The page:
Give much thought lately to the antique washer your mom used to have when you were little that now sits unused in the garage, or perhaps pop’s old saddle from his horse-riding days that you’ve held on to all these years?
Well, Patrick “Pat” Collins and the Conception Bay Museum would love for you to join in on an event that will share the memories and stories of Harbour Grace’s residents through public heritage displays. These displays will be set up at St. Paul’s Church Hall as part of the community’s celebration of Historic Places Day.
It’s a first-time event, according to Collins, who chairs the board responsible for the museum, located in a 149-year-old building that once served as Harbour Grace’s customs house.
Historic Places Day is an initiative of the National Trust of Canada, an organization dedicated to protecting structures of historic importance. On Saturday, July 6, many historic properties across the country will open their doors to the public. In Harbour Grace, the Otterbury Schoolhouse and Harbour Grace Railway Station will be open for free to the public. Both buildings’ origins date back to 1884.
“We decided as a board we would take on trying to bring (in) ordinary Harbour Grace citizens to whom the history belongs,” explained Collins. “It’s their heritage, it’s their culture, and we’re trying to figure out a way that we can bring them into the fold and the whole concept of celebrating all that we’ve had and all that we’ve accomplished.”
In addition to visiting sites like the one-room schoolhouse, railway station or museum (which will also have free admission that day), Collins wants residents to consider what historic relics they may own and think about the stories linked to them. If there’s something worth sharing, Collins would encourage anyone to sign up for the event at St. Paul’s Church Hall, which runs from 2-5 p.m. This could range from pictures and old articles to physical artifacts they hold dearly.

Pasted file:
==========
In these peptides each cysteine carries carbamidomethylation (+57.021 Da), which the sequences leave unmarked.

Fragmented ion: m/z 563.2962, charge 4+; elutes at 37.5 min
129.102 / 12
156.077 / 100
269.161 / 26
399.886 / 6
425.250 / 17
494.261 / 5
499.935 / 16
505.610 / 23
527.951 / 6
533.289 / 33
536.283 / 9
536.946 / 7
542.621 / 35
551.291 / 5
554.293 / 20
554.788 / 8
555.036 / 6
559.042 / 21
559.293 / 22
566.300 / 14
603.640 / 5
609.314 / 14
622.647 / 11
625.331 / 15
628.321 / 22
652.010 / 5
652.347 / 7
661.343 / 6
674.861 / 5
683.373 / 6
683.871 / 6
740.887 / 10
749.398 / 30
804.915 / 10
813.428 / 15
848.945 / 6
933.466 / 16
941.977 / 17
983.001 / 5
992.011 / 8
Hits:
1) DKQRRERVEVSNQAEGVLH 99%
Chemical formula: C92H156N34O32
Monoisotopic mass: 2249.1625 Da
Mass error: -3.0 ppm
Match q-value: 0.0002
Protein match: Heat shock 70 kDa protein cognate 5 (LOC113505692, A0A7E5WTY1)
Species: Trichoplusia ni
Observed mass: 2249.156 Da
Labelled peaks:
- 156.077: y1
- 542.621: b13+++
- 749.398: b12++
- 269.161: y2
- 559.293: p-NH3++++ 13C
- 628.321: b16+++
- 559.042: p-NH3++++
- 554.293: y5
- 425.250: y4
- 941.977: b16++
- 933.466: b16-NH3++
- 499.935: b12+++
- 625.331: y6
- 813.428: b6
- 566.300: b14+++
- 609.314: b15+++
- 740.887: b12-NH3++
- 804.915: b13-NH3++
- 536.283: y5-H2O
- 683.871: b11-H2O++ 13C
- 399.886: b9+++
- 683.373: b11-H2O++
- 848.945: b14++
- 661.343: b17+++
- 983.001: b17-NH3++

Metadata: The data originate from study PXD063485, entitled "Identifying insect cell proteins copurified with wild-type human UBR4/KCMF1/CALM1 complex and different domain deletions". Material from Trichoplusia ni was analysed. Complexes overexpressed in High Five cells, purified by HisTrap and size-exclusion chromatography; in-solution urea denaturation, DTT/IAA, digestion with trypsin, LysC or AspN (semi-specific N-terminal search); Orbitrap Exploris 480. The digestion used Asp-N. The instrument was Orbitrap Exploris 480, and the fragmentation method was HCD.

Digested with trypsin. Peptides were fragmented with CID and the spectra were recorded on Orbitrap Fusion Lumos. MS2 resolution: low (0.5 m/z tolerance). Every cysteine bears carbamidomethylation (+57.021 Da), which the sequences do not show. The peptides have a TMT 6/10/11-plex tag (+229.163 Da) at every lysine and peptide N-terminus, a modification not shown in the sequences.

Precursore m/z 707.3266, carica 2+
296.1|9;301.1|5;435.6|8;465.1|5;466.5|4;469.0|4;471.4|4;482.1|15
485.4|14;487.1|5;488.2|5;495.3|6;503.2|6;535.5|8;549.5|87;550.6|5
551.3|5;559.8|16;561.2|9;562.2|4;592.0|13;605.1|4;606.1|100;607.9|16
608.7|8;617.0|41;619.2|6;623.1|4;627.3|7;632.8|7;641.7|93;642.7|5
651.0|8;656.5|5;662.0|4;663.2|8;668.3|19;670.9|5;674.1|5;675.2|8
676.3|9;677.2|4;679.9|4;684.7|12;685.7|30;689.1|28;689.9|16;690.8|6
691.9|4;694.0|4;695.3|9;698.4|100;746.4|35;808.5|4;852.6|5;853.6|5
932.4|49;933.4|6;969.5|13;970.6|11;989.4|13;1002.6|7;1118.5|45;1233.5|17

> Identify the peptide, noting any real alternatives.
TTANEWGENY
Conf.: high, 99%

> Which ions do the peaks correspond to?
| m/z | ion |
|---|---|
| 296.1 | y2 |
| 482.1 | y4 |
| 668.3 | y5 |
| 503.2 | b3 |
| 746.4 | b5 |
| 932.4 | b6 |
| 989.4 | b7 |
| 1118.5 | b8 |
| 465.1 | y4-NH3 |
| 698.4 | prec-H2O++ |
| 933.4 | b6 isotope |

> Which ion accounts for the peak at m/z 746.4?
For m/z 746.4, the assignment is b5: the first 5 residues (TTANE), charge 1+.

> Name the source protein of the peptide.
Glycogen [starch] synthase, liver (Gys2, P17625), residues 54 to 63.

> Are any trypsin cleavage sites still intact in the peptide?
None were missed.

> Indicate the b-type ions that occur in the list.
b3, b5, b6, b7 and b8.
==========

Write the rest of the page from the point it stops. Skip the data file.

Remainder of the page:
One item in Collins’ possession that he feels ties in nicely with this concept are an old scythe that once belonged to his grandfather, John Collins, of Riverhead, Harbour Grace. The elder Collins would use it to cut the tall grass in fields.
Another interesting piece of history he’s held on to is a set of antique skis that he got years ago from local entertainer and shoe repairman Bill Luffman (Luffman recently died at the age of 84).
Although he cautions this cannot be confirmed through any primary sources, Collins’ understanding is the skis were used in the early 1900s by local Catholic Bishop John March.
“He would ski to the various missions,” Collins said. “We hope that people will buy into this and come out and enjoy it. It’s not something that’s for study. It’s not something to be bored with. It’s something that we hope … they’ll brag about their families and brag about their loved ones.”
Knowing how deeply rooted some families are in the town’s history, Collins expects there could be some great items to display and stories to tell.
“I think it’s the story behind the object or the story behind the article or photo that we’re hoping they’ll share,” he said. “For example, with Bishop March’s skis, when Bill Luffman had his shoe repair place open on Harvey Street, some 30 years ago I went in and I saw those there, and I said, ‘What are those?’ He said, ‘Well they belonged to Bishop March. I got them from the groundskeeper, his name was John Thomey.’ And he told me, ‘These are skis that Bishop March gave (Thomey) for his good work while there.’”
While relaying the story from a long time ago, Collins admits he could be wrong about the first name of the groundskeeper. Collins ultimately purchased the skis from Luffman.
“It’s the story behind the objects,” he said.
If anyone would like to book a table for free to take part in the event at St. Paul’s Church Hall, they can contact Brenda at 596-7549 or Anne at 596-6815.